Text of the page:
"Maybe he wasn't ready for those horses then," Zito said. "He's a quality horse. You try to build up a lot of miles as you go along. You need owners that are patient. That's our system, to try to go long. But you have to have the players. I hope it's a dead heat."
To win the race, they likely will have to catch First Dude, who figures to use the same front-running tactics he employed in the Preakness.
Dale Romans, the trainer of First Dude, is a kindred spirit with Zito when it comes to the Belmont.
"It's a classic," Romans said. "There's only three of them. The thought process of skipping these races is unbelievable. You better take your shot, unless you've got a good reason. You don't want to skip a classic with a horse like this. He's a big horse, a throwback."
There is no horse in this year's Belmont who will have run in all three legs of the Triple Crown. But even though both Super Saver and Lookin At Lucky are skipping the Belmont after running in the Derby and Preakness, their trainers have understudies to their stars. Todd Pletcher, the trainer of Super Saver, will send out Interactif, while Bob Baffert, who trains Lookin At Lucky, has brought in Game On Dude.
Interactif has not raced since finishing fourth in the Blue Grass Stakes eight weeks ago. Game On Dude, a son of Awesome Again, won the Lone Star Derby on May 8 in his second start since being purchased privately and transferred to Baffert.
Drosselmeyer was a distant second to Fly Down in the Dwyer. He has a following. Drosselmeyer has been favored in 6 of his 8 starts, and never has been more than 6-1. Earlier this week, he was training in bar shoes to protect tender soles on his front feet, but trainer Bill Mott said they would be removed for the race.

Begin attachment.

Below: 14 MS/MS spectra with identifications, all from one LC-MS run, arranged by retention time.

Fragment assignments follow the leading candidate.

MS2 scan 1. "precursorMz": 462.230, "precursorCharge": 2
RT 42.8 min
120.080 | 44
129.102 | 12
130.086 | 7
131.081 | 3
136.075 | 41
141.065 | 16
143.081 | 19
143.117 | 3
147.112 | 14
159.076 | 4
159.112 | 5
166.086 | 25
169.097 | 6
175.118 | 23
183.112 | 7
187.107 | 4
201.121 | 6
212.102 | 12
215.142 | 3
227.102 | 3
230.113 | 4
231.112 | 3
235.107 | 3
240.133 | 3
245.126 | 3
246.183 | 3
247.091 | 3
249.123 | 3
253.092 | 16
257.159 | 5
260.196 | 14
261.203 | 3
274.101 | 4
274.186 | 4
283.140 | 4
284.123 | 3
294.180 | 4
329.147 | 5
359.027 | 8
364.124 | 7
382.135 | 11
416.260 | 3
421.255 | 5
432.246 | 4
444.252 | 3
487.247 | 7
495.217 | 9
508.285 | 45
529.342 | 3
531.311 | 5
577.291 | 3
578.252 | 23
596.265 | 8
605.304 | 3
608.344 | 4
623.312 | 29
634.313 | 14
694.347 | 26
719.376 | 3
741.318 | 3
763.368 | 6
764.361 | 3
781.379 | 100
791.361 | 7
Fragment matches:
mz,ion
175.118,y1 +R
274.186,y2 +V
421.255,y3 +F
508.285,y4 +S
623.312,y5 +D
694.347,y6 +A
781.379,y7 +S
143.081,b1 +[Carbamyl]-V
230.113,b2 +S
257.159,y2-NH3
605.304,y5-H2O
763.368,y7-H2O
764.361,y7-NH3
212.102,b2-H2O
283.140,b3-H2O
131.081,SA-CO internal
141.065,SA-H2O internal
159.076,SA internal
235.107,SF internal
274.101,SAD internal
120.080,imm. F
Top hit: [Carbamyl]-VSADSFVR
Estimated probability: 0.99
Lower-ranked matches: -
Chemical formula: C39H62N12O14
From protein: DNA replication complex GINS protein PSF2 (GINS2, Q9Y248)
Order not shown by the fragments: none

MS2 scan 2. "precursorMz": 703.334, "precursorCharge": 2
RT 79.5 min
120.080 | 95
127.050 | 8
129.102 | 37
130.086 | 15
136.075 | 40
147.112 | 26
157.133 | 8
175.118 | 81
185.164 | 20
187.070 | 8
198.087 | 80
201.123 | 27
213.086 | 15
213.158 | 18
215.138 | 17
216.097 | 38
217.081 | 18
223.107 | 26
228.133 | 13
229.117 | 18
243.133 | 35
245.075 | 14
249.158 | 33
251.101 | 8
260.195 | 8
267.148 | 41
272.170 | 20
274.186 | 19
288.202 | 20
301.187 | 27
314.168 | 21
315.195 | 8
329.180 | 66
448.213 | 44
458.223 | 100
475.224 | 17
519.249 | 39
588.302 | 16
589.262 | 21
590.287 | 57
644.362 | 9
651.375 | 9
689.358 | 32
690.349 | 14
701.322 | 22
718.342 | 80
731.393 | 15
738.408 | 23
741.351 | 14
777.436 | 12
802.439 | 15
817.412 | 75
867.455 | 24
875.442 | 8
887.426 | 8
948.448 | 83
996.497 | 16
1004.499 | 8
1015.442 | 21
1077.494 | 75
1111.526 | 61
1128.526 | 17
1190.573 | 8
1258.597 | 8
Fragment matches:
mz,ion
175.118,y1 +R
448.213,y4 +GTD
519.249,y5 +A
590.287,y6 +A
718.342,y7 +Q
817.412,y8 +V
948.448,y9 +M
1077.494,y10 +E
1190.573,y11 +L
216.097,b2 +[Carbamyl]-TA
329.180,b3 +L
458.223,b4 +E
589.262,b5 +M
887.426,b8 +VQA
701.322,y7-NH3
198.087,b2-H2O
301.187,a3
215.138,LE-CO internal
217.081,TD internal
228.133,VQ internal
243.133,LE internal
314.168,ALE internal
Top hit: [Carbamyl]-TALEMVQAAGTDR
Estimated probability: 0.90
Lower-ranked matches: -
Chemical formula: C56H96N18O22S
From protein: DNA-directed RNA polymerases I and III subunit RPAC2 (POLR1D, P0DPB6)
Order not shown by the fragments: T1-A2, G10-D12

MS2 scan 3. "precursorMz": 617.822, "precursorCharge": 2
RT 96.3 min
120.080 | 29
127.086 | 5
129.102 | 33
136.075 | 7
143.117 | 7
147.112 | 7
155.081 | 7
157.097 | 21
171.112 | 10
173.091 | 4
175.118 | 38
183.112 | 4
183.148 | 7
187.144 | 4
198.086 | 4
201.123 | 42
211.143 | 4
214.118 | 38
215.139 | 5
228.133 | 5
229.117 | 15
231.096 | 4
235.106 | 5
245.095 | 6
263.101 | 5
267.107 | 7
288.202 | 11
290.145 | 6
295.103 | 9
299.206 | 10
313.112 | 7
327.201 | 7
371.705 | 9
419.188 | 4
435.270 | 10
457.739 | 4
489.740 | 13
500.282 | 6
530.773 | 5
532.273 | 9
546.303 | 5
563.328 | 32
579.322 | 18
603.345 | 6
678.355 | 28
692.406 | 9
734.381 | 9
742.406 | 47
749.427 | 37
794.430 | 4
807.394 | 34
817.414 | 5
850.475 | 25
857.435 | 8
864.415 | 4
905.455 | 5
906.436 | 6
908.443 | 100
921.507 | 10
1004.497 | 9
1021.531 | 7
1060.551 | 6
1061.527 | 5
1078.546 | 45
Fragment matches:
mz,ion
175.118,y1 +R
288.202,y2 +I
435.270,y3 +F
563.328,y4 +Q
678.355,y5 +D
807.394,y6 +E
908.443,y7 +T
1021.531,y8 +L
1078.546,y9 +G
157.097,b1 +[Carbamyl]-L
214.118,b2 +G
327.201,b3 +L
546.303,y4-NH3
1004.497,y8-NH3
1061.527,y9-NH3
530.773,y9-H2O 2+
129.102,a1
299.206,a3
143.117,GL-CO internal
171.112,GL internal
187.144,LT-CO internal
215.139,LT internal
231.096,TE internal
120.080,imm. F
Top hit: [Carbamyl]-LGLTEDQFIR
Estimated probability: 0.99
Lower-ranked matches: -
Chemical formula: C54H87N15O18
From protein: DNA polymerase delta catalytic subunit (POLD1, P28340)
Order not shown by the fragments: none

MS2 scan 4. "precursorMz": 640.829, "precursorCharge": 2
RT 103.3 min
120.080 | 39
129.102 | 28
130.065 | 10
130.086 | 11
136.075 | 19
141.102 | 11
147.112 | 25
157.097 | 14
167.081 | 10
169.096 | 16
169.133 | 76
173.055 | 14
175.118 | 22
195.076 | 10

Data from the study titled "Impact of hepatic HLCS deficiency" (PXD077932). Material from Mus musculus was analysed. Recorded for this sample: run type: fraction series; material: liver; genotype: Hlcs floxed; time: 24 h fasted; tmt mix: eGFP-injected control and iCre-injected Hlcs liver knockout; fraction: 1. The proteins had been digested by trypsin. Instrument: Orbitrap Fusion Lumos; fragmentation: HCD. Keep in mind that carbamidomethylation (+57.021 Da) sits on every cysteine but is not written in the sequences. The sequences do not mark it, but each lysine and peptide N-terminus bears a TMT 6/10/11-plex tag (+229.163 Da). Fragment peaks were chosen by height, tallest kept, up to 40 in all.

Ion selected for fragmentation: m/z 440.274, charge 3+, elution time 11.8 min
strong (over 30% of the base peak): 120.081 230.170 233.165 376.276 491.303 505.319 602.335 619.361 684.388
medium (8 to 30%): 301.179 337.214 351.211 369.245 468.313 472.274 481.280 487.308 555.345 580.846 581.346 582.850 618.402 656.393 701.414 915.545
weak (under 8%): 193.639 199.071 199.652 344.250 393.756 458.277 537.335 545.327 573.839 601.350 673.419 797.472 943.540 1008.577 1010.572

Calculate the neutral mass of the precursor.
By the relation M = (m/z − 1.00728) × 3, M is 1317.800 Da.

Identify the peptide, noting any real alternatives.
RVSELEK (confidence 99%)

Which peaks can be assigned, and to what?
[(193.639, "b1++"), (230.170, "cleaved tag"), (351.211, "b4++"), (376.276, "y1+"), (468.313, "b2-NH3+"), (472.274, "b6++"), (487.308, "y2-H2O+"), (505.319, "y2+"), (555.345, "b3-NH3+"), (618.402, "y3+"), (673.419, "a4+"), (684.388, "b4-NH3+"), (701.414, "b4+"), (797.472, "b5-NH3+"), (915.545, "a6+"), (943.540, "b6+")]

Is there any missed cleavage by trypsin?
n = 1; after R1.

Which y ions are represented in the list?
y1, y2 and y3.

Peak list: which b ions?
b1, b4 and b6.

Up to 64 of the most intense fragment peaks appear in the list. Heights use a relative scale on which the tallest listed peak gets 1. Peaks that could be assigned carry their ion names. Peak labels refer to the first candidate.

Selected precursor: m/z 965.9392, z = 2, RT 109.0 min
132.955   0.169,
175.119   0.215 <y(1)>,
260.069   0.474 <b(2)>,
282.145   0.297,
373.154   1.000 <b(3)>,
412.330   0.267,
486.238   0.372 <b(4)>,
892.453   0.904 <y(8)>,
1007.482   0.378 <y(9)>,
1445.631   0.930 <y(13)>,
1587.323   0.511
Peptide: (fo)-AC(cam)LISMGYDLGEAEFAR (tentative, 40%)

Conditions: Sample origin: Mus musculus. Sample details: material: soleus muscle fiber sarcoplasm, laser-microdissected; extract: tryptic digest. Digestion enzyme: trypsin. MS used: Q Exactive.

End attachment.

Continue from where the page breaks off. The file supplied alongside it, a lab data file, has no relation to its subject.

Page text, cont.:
Make Music for Me, fourth in the Derby, is seeking to make his trainer, Alexis Barba, the first woman to train a Triple Crown race winner.
Stately Victor, the Blue Grass winner, was eighth in the Derby. Uptowncharlybrown is making his first start for trainer Kiaran McLaughlin following the death of the colt's original trainer, Alan Seewald. He is removing blinkers for this race.
Dave in Dixie is winless in four starts since defeating maidens. Spangled Star was third in the Withers in his last start.
The Belmont is the 11th race on a 13-race card that begins at 11:35 a.m. Eastern. It is the final leg of pick six and pick four wagers that each consist entirely of stakes races and offer guaranteed pools of $1 million. Post time is 6:32 p.m.
The supporting stakes, three of which are Grade 1, include horses such as Gio Ponti, a two-time Eclipse Award winner last year, and Bribon, last year's Metropolitan Mile winner.
ABC will telecast the Belmont, beginning at 5 p.m. The undercard races scheduled between noon and 5 p.m. will be seen on ESPN.
The weather forecast has worsened as the week has progressed. It is projected to be warm and muggy on Saturday, with a high temperature of 85 degrees and a 60-percent chance of scattered thunderstorms.